He received an honorable discharge from the military in 2001, but his problems soon began.
He notched a DUI conviction in 2001, then in 2002 was driving with friends while high on crack when one of them shot at another car.
“It wasn’t me,” he said while facing charges of attempted murder, but he pleaded no contest to shooting at an occupied vehicle. He served more than a year in prison.
Mr. Barajas was deported in 2004 but sneaked back months later. He was nabbed and deported again in 2010, after he got into a fender-bender and was caught driving without a license.
He brushes aside questions about the shooting.
“That was 15 years ago, the incident. I’m more mature now, older. We all make mistakes,” he said. “I’m almost 100 percent sure I’m not going to make a mistake as stupid as that was, putting myself in a situation.”
He defended his decision to sneak back into the U.S. after his first deportation. He said it was about returning to his life in California.
“I didn’t want to stay in Mexico. Back then, I was like, ‘This is not my country.’ I didn’t want to be here,” he said.
He said that during his time between deportations he was “not committing crimes and not doing anything illegal.”
Mr. Brown agreed.
In his pardon, he didn’t mention driving without a license or sneaking back in: “Since his release from custody, he has lived an honest and upright life, exhibited good moral character, and conducted himself as a law abiding citizen.”
The governor cited Mr. Barajas’ service record, which included a Humanitarian Service Medal and a Good Conduct Medal. In Mexico, Mr. Barajas founded the Deported Veterans Support House in Tijuana and runs the Banished Veterans page on Facebook, both aimed at helping those like him.
Under the law, because he now has a record cleansed of serious felonies, and because he served honorably during a period of declared hostilities — even though his service wasn’t in the war zone — he is eligible for citizenship.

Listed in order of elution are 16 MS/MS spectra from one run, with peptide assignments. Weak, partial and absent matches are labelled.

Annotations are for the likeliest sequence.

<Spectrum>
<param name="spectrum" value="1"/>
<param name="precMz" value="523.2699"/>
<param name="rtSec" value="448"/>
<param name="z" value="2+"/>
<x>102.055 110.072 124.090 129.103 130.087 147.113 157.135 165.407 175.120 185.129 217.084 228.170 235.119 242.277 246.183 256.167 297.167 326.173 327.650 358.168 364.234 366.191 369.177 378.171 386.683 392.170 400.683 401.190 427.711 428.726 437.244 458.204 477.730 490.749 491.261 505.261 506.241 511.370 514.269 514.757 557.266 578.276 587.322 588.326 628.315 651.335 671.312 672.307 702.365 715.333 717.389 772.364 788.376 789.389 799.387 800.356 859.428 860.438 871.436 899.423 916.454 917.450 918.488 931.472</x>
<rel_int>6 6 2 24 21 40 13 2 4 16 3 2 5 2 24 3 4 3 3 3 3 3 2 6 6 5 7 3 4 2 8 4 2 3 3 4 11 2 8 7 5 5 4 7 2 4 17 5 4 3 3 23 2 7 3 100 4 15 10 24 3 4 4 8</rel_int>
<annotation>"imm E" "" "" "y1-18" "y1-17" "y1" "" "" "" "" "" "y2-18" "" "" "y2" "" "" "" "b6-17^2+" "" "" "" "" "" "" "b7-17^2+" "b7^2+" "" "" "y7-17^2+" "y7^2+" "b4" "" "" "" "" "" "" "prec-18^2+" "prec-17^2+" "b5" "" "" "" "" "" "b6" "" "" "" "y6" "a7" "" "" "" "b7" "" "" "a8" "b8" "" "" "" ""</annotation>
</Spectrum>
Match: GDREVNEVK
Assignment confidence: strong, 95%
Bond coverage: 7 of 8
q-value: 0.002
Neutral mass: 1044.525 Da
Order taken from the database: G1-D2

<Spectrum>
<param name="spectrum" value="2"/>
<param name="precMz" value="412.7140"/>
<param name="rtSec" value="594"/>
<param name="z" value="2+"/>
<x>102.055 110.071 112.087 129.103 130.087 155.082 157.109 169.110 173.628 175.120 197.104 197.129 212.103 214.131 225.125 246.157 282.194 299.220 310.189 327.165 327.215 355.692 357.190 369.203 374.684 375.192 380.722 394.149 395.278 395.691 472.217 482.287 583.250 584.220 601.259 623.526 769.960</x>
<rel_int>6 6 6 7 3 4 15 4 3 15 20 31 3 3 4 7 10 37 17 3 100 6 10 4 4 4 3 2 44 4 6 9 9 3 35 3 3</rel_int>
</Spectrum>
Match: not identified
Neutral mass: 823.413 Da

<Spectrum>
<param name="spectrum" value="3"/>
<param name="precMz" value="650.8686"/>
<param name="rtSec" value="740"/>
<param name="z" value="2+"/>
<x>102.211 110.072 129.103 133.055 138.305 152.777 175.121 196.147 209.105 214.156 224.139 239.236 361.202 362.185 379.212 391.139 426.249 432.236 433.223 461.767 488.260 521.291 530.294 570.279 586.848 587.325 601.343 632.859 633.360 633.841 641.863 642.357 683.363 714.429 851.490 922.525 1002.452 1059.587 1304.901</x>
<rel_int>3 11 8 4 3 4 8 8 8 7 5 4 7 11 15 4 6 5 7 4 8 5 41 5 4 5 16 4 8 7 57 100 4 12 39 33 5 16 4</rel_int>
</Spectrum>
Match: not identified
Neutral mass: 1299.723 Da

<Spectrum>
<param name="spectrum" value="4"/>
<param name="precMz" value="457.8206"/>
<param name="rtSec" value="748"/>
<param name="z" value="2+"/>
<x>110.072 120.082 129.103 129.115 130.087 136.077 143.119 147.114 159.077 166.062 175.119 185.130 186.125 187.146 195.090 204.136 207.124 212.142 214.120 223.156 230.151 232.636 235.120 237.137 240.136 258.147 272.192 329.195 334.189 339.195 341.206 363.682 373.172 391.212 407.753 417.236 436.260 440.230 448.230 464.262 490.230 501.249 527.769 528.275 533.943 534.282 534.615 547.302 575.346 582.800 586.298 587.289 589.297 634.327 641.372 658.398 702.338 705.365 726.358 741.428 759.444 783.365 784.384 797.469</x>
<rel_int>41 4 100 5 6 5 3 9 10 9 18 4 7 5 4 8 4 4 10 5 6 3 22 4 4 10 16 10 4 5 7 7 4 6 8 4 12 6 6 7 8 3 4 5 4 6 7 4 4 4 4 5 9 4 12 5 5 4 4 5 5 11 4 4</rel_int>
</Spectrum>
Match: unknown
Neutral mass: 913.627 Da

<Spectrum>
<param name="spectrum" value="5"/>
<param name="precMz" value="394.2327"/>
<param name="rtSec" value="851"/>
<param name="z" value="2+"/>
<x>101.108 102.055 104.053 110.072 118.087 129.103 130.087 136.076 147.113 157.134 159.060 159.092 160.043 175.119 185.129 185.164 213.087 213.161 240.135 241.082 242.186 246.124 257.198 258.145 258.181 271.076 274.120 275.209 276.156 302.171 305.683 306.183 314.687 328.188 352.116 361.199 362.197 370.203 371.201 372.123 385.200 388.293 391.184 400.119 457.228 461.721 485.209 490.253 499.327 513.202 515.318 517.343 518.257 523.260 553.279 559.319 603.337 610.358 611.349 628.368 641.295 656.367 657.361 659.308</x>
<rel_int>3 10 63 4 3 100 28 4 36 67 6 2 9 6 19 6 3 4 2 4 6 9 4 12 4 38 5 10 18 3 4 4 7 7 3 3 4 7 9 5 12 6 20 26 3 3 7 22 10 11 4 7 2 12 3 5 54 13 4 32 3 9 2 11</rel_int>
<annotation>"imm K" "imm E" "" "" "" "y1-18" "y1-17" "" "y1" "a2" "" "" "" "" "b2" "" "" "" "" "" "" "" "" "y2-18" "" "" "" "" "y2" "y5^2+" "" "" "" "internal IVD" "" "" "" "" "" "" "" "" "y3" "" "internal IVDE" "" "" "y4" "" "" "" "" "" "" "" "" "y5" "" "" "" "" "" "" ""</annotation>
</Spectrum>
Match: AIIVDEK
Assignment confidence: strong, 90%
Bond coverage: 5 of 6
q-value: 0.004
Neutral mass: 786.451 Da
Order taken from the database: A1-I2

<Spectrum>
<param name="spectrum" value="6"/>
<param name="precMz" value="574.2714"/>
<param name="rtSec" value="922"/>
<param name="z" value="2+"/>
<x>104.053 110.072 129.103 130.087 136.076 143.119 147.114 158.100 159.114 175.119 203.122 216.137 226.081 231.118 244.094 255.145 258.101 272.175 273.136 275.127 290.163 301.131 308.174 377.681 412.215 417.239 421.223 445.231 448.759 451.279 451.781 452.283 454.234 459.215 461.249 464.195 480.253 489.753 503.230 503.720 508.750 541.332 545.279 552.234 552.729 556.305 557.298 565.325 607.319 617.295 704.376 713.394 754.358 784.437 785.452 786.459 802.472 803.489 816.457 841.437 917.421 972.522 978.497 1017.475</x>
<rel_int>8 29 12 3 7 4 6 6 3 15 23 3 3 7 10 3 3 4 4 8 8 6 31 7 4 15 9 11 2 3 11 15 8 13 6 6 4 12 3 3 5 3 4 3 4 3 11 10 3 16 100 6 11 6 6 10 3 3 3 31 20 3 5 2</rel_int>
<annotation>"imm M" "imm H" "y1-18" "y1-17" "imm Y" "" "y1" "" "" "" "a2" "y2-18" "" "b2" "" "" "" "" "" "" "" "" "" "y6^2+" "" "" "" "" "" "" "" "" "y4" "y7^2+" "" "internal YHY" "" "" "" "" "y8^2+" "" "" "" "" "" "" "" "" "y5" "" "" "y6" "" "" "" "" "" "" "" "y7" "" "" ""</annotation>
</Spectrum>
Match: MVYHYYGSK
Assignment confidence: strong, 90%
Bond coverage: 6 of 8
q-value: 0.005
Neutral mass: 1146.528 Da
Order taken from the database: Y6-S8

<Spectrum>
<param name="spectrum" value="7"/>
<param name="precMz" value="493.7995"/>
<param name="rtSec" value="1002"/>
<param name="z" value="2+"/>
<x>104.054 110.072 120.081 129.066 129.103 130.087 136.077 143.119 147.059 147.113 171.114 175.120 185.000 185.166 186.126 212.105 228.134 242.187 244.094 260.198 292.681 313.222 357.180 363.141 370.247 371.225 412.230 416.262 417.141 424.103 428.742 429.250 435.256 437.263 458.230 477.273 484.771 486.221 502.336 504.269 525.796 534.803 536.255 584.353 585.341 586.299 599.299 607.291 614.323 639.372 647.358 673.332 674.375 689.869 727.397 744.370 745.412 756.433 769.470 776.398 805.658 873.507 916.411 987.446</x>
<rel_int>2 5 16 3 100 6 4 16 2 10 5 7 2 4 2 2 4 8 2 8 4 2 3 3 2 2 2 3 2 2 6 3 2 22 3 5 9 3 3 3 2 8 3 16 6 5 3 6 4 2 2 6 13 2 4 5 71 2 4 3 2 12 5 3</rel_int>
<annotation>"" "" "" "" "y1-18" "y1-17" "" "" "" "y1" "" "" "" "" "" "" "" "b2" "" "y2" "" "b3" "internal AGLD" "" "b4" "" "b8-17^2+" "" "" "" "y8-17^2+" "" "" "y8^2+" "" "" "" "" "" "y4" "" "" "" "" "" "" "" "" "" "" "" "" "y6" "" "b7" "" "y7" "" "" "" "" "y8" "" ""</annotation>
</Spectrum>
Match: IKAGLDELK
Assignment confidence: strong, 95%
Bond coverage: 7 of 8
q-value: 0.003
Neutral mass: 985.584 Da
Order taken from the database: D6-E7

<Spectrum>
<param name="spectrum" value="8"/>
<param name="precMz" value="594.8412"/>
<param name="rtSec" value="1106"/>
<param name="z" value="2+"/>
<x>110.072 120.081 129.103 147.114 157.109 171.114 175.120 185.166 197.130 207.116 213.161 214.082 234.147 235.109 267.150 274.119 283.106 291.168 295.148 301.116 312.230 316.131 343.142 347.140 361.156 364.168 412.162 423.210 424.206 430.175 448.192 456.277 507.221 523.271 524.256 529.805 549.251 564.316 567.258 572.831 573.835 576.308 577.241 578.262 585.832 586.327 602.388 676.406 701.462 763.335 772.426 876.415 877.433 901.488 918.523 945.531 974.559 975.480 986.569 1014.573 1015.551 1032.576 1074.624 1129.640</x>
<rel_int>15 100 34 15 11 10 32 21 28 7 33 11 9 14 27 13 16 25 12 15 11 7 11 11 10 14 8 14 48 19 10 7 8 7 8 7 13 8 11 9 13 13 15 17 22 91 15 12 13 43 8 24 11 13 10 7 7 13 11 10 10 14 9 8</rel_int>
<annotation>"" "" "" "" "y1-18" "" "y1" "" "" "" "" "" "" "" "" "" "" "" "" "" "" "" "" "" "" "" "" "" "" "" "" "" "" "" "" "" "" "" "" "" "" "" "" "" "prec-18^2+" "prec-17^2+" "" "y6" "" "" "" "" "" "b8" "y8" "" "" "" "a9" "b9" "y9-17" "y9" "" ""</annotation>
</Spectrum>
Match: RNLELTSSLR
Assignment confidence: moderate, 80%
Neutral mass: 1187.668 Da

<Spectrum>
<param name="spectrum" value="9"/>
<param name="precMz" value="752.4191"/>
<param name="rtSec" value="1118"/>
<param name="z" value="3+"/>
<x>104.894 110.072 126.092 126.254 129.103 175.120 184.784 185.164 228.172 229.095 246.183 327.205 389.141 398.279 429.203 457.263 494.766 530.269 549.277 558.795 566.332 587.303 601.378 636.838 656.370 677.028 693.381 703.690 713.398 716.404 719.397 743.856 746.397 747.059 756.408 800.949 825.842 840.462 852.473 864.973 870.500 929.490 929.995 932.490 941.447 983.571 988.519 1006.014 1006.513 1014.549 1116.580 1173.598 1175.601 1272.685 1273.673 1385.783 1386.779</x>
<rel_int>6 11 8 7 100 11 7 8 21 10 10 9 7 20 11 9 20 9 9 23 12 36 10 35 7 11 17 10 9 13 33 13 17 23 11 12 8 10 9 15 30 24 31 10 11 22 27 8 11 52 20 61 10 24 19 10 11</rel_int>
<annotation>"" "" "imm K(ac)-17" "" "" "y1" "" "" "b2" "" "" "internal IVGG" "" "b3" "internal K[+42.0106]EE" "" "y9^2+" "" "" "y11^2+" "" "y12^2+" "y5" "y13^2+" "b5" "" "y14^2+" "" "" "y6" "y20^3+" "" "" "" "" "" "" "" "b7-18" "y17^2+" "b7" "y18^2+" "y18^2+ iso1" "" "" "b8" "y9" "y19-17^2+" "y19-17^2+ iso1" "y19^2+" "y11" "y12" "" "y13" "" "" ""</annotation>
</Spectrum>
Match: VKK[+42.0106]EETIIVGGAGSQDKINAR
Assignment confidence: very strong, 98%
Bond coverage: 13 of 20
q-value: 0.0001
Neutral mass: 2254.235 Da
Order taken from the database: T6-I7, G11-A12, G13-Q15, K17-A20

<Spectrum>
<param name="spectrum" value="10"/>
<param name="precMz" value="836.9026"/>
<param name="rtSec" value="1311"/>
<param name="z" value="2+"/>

Dan Cadman, a fellow at the Center for Immigration Studies, said veteran cases are tricky, and leniency might be appropriate in some instances, but an honorable discharge shouldn’t be the only bar to clear.
“I have a lot of unanswered questions in this particular case,” he said.
In general, he said, granting pardons to help people escape immigration consequences “seems to me an egregious misuse of the pardon authority.”
Mr. Barajas says there are hundreds of veterans in his same situation, though he is the first whom he knows of to get citizenship after a pardon.
He was one of five veterans who applied for pardons at the time, and three of them were approved in that first batch last year — evidence, he said, that governors aren’t rubber-stamping the requests.
“If we’re deporting American veterans, then to me that’s how broken our immigration system is. Just because it’s the law, that doesn’t make it morally right,” he said.
He said the military should be more cognizant of these situations and should push people in uniform with green cards to apply for citizenship. Troops who have served honorably are able to short-circuit the usual five-year wait, he said.
“This whole experience made me a better person. I’m not bitter today, I take responsibility for it,” he said.
The Times asked whether Friday would mark the first time he has been able to reach U.S. soil since 2010. He said yes, then paused. “Well, legally.”